After its successful sun, moon expeditions, Isro starts work on dedicated polarimetry mission
ISRO is preparing to launch its first polarimetry mission, XPoSat, by the end of the year. This will be the second polarimetry mission in the world
After the success of India’s Moon and Sun missions, the Indian Space Research Organisation (Isro) is now preparing for the country’s first (and world’s second) dedicated polarimetry mission to study various dynamics of bright astronomical X-ray sources in extreme conditions, providing vital information on the nature and behaviour of celestial objects. This mission is expected to be launched by the end of the year, scientists said.
“The dates for the XPoSat (X-ray Polarimeter Satellite) mission are yet to be finalised but the work around it is progressing at a fast pace,” Isro chairman S Somanath said.
XPoSat is India’s first and the world’s second space mission to measure the polarisation of light. Polarimetry is a powerful tool that allows astronomers to infer information about celestial objects, from passing comets to distant galaxies. Isro scientists explained that the mission is unique and crucial because it will help them understand and measure emissions from various astronomical sources — black holes, neutron stars, active galactic nuclei, pulsar wind nebulae — that are otherwise challenging to study.
Such emissions are mostly tracked by studying the chemical make up (using a spectroscope) and the time it takes them to travel a distance.
“While the spectroscopic and timing information by various space-based observatories provide a wealth of information, the exact nature of the emission from such sources still poses deeper challenges to astronomers. The polarimetry measurements add two more dimension to our understanding, the degree of polarization and the angle of polarization and thus is an excellent diagnostic tool to understand the emission processes from astronomical sources,” the space agency said.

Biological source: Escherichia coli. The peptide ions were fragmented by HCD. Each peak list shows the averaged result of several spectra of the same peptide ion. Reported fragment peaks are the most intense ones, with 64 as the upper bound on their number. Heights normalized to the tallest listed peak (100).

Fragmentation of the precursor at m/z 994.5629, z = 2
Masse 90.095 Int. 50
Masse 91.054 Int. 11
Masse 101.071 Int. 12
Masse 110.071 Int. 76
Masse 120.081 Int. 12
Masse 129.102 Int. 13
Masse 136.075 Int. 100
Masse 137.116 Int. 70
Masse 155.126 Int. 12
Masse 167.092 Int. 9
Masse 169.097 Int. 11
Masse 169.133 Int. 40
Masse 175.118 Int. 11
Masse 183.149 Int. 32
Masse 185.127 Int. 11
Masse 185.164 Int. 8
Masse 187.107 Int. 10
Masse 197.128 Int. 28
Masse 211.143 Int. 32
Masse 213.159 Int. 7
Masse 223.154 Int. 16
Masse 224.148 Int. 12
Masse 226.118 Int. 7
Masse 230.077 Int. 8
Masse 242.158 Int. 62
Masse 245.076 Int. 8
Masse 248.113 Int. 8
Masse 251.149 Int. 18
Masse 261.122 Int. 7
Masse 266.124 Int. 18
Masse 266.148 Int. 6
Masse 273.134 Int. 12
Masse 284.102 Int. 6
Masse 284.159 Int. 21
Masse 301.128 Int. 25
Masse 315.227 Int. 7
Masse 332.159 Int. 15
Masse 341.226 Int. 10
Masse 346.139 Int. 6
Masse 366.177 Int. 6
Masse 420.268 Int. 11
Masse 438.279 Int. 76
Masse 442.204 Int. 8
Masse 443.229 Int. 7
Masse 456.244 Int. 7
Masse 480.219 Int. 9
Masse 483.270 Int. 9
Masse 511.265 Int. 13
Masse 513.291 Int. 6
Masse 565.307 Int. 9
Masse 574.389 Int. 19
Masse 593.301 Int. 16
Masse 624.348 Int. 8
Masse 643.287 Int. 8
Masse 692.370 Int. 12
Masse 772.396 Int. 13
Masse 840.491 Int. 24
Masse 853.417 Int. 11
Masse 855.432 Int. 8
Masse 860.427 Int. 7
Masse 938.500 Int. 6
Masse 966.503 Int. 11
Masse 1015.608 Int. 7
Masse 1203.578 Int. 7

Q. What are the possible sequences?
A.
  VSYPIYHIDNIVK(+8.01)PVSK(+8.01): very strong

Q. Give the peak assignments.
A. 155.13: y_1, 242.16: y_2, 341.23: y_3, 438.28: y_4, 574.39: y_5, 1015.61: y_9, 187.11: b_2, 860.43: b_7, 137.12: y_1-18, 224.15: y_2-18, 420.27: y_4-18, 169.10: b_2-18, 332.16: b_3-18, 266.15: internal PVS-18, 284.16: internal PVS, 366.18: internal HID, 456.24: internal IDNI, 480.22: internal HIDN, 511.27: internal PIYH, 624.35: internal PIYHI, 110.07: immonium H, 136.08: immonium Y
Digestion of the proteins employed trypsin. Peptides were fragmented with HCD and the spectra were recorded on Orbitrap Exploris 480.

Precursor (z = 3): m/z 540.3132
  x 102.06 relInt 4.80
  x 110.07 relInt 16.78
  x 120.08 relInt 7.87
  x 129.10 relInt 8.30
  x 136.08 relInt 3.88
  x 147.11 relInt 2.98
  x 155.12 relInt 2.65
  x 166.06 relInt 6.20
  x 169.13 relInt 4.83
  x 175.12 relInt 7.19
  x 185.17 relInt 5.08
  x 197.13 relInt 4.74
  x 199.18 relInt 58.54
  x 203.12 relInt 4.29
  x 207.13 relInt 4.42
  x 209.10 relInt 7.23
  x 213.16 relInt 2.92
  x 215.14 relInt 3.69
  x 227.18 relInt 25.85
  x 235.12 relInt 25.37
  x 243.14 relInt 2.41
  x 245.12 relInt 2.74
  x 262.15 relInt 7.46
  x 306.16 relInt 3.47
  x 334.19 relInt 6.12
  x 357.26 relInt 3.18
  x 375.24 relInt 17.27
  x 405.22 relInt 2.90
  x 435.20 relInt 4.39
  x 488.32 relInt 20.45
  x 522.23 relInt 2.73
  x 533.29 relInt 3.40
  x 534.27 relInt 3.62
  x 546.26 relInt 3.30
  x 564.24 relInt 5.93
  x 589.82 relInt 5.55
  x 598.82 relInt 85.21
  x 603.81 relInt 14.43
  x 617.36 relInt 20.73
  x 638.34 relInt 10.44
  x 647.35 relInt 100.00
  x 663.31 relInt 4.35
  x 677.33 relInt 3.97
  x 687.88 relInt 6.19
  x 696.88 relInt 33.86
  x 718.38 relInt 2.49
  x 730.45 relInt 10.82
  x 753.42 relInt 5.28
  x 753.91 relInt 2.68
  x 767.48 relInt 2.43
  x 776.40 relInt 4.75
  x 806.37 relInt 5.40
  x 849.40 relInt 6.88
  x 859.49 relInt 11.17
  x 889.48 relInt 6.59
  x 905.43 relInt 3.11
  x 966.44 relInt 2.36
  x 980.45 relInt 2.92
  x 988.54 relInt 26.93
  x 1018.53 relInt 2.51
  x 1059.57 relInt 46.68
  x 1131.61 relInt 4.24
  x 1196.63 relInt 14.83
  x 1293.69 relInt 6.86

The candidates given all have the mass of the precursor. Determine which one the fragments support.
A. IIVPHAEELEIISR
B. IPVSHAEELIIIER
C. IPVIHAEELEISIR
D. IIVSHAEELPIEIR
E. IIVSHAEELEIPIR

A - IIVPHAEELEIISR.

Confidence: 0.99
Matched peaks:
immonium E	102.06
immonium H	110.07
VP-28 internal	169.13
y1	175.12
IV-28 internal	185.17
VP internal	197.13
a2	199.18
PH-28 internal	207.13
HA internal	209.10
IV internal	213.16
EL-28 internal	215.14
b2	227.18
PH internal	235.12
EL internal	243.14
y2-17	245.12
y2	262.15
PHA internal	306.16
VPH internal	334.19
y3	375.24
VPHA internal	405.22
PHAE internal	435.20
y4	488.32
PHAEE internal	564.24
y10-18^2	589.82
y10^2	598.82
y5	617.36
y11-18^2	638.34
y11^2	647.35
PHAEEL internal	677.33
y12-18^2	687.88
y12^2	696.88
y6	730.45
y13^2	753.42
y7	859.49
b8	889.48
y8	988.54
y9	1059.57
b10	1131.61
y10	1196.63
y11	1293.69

The degree of polarization is the proportion of an electromagnetic wave that is polarized while the angle of polarization is the angle at which light of a certain polarization is perfectly transmitted through a transparent surface. Together, they can provide more information about the bodies that emit these waves.
Isro added: “The polarimetric observations along with spectroscopic measurements are expected to break the degeneracy of various theoretical models of astronomical emission processes. This would be the major direction of research from XPoSat by Indian science community.”
The mission will carry two payloads — POLIX (Polarimeter Instrument in X-rays) which will measure the polarimetry parameters including the degree and angle of polarization, in medium X-ray energy range of 8-30 keV photons of astronomical origin, and XSPECT (X-ray Spectroscopy and Timing) payload which will give spectroscopic information in the energy range of 0.8-15 keV.
The primary payload, POLIX, developed by the Bengaluru’s Raman Research Institute in collaboration with the UR Rao Satellite Centre (URSC) is made of a collimator, a device for producing a parallel beam of rays or radiation, a scatterer and four X-ray proportional counter detectors that surrounds the scatterer.
POLIX is expected to observe about 40 bright astronomical sources of different categories during its lifetime of about five years. This is the first payload in the medium X-ray energy band dedicated for polarimetry measurements.
XSPECT has been designed to provide fast timing and good spectroscopic resolution in soft x-rays. Taking advantage of the long duration observations required by POLIX to measure X-ray polarization, XSPECT will conduct long-term monitoring of spectral state changes in continuum emission, changes in their line flux and profile, simultaneous long term temporal monitoring of soft X-ray emission in the X-ray energy range 0.8-15 keV.
This will be the second such mission in the world, after the National Aeronautics and Space Administration’s (NASA’s) Imaging X-ray Polarimetry Explorer, or IXPE, which was built to “discover the secrets of some of the most extreme objects in the universe, the remnants of supernova explosions, powerful particle streams spit out by feeding black holes, and more.”
IXPE was NASA’s first mission to study the polarization of X-rays from many different types of celestial objects. Measuring the polarization of X-rays traces the story of where this light came from, including the geometry and inner workings of its source.